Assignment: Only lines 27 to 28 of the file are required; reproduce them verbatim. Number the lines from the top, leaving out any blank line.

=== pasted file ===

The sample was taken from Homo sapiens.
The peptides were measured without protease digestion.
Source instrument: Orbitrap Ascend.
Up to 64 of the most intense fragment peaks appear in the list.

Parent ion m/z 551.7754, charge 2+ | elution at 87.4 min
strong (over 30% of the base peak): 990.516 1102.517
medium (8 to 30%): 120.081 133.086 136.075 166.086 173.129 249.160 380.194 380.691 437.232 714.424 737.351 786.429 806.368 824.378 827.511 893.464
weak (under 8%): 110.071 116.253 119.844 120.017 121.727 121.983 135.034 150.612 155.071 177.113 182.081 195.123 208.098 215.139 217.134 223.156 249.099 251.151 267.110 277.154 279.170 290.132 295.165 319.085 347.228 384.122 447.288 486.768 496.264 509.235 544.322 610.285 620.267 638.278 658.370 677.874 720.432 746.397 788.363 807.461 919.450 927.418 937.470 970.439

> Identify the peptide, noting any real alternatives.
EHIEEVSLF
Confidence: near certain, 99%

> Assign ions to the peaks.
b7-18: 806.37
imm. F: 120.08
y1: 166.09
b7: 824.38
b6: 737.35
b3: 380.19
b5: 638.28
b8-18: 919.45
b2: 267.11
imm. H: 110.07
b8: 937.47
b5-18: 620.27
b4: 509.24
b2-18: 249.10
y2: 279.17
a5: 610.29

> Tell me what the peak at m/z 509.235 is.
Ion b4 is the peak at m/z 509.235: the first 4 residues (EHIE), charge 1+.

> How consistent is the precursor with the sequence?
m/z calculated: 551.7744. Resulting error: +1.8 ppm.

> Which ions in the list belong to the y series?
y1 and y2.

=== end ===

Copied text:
y2: 279.17
a5: 610.29